As powerful and useful as Tripwire Open Source is, it's also complex and CPU-intensive. Furthermore, if you run "commercial" operating systems such as Windows or Solaris, no free version is available. Therefore, two 100% free and open source alternatives to Tripwire are worth mentioning.
The Advanced Intrusion Detection Environment (AIDE) is designed to meet and exceed Tripwire's functionality and is available from http://www.cs.tut.fi/~rammer/aide.html. As of this writing its version number is 0.8, which reflects its youth: this may or may not have performance and stability implications. (For what it's worth, based on recent postings to the AIDE mailing list, AIDE seems to have more compile-time than runtime issues.) AIDE is 100% free to run on any of its supported platforms, whether in commercial or noncommercial settings.
IDS, Forensic Tool, or Both?
The premise behind this part of the chapter is that Tripwire and other integrity checkers can act as burglar alarms when run automatically at set intervals. Many people run integrity checkers in this way, including me (admittedly, on a limited scale). But is this a reliable IDS methodology?
Not everyone thinks so. In his book Network Intrusion Detection: An Analyst's Handbook, Stephen Northcutt says:
"To run a program such as Tripwire once at system build to get a file-integrity baseline is cheap, easy, and smart. To run Tripwire every day is costly because someone has to examine the results of the scan."
In other words, in Northcutt's opinion, you shouldn't run Tripwire checks routinely; only after you determine, through other means, that a breach has occurred. This approach limits Tripwire's role to assisting your forensics efforts (i.e., figuring out what happened and which files were affected).
I personally think using Tripwire only for forensics makes sense if you have reason to fear attackers skilled enough to trick Tripwire or you have too many servers from which to monitor frequent lengthy Tripwire reports. If either condition applies to you, do further research on the subject and consider a more sophisticated host-based IDS package like the free Linux Intrusion Detection System (LIDS) (http://www.lids.org). Information on LIDS and many other IDS tools can be found in the "Tools" section at http://online.securityfocus.com.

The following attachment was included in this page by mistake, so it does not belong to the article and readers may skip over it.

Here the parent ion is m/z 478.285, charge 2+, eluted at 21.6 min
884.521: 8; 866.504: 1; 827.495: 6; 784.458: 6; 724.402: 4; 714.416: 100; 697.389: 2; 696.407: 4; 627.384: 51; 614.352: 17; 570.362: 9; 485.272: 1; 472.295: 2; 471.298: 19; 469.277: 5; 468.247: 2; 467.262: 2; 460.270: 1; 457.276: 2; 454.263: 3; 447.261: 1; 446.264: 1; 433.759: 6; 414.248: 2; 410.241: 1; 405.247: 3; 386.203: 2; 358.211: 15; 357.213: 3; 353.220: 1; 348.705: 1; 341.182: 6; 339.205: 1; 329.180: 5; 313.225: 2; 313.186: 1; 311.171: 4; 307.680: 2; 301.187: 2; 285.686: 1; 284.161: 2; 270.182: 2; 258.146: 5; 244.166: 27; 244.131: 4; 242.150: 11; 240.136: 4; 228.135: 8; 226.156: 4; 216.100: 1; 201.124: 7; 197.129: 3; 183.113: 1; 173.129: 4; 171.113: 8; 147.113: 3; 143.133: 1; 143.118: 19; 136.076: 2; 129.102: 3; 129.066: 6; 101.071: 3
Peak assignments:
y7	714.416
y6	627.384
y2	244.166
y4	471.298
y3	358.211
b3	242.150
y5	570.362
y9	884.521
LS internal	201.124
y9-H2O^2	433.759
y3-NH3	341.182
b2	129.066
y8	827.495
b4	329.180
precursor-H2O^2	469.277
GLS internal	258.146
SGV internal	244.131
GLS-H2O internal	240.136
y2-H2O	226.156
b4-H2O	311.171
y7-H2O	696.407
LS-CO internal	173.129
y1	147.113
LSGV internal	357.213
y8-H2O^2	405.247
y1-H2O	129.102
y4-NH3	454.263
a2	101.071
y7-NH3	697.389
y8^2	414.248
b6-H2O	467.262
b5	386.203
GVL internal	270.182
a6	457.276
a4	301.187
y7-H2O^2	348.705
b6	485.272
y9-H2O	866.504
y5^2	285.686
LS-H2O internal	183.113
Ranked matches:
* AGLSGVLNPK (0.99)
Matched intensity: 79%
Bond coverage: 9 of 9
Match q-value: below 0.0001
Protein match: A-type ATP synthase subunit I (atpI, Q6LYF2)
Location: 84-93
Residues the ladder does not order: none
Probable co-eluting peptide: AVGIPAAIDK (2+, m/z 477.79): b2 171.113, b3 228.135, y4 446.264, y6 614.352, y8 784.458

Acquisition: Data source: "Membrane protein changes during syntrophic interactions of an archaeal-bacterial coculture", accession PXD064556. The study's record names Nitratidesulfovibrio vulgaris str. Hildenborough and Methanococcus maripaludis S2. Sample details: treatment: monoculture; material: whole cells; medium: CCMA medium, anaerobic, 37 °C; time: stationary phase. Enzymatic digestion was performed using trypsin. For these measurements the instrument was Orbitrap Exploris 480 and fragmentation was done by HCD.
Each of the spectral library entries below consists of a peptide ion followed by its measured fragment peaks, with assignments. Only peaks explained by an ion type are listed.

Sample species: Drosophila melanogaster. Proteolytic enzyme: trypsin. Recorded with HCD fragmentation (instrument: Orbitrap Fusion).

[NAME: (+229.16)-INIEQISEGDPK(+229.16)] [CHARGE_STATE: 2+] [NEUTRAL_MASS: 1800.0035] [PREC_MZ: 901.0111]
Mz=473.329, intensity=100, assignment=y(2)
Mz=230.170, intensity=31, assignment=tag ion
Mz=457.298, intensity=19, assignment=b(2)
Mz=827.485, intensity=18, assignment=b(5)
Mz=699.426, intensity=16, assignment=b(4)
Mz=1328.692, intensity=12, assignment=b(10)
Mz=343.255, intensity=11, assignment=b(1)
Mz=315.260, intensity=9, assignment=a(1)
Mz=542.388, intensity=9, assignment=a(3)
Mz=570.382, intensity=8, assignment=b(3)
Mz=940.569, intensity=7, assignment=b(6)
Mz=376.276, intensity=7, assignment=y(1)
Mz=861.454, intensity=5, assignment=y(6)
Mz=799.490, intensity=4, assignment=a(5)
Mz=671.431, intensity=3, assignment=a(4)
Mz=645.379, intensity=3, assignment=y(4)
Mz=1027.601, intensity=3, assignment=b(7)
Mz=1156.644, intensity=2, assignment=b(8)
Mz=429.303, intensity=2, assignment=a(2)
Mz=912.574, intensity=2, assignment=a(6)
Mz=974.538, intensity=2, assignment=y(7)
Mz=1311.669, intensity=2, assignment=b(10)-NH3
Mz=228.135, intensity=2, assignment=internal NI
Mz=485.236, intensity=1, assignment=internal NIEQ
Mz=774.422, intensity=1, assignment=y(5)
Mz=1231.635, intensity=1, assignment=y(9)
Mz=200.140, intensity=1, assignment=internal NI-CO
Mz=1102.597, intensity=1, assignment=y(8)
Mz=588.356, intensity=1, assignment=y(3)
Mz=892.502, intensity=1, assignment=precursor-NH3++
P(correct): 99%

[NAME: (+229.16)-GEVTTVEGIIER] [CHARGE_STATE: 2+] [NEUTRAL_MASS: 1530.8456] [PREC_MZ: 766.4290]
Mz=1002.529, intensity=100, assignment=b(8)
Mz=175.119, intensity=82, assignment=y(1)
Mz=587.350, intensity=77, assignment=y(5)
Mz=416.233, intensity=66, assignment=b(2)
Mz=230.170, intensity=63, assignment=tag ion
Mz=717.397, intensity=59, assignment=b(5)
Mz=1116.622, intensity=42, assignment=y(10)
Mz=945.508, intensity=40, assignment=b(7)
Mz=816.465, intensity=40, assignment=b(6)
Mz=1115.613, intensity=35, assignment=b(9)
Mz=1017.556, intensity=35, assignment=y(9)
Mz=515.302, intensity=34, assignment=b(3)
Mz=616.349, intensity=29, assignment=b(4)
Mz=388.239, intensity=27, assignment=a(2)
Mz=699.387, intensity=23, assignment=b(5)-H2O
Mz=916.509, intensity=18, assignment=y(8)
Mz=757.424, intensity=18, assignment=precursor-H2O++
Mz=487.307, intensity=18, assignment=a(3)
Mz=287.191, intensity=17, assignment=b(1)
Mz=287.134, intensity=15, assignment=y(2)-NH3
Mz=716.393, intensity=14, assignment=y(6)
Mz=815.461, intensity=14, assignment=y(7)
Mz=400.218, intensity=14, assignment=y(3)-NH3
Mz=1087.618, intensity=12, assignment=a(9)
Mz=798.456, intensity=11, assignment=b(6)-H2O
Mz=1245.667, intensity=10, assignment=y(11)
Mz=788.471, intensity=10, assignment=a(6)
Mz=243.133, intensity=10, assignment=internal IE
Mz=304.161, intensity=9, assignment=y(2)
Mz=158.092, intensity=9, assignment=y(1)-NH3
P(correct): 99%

A less Unix-centric alternative is Fcheck, which is available at http://www.geocities.com/fcheck2000/fcheck.html. Fcheck is a Perl script, which makes it both highly portable and very easy to customize. It's also extremely easy to configure: the configuration file is primarily a list of directories and files to scan and files and subdirectories to exclude. Command-line flags determine which attributes are checked for all of these: Fcheck has an "all or nothing" approach. (For you, that may or may not be a plus.)
On the down side, Fcheck has no built-in cryptographic functionality: unless you configure it to use an external program like md5sum (part of the GNU textutils package), it relies on simple CRC hashes, which are much easier to subvert than cryptographic hashes such as MD5 or Haval. Nor does it encrypt its database as Tripwire does. Fcheck was originally designed with change-control in mind, not security per se.
Accordingly, Fcheck's performance is very fast. While running any integrity checker without cryptographic hash checks is probably a bad idea on high-risk systems, it may be justifiable on systems on which you want a nominal check in place that uses minimal system resources. (Note that Tripwire can be configured this way too.)
Another mitigating factor is frequency of checks: if your integrity checker runs every half hour, an attacker has only 30 minutes to disable or otherwise subvert it before their activity is caught by the checker. Thus, if using noncryptographic hashes makes it feasible for you to run checks more often, this might be a sensible tradeoff. If, on the other hand, the system in question has a large number of local users (i.e., shell accounts), I strongly recommend against it; such users may be able to learn a lot about the system without triggering a violation. The weak hash-check method, insofar as it's ever justifiable, is only good against external attackers.
By the way, running an integrity checker very frequently is not likely to help you catch an attacker "in the act." This is for the simple reason that there is an inevitable lag between the time an integrity checker sends a report and the time when someone actually gets around to reading and responding to it. Rather, the practical value of frequent checks lies in the fact that the more frequently your checker writes reports, the more granularity with which you'll be able to analyze a successful attack after the fact, which may improve your ability to recover from it.
Of the three tools I've covered here, Tripwire is the most mature but also the most encumbered from a software-license perspective. AIDE is completely free, and it has some additional functionality, but is much less mature than Tripwire. Fcheck is fast, free, highly portable, and simple, but also makes some notable tradeoffs at security's expense.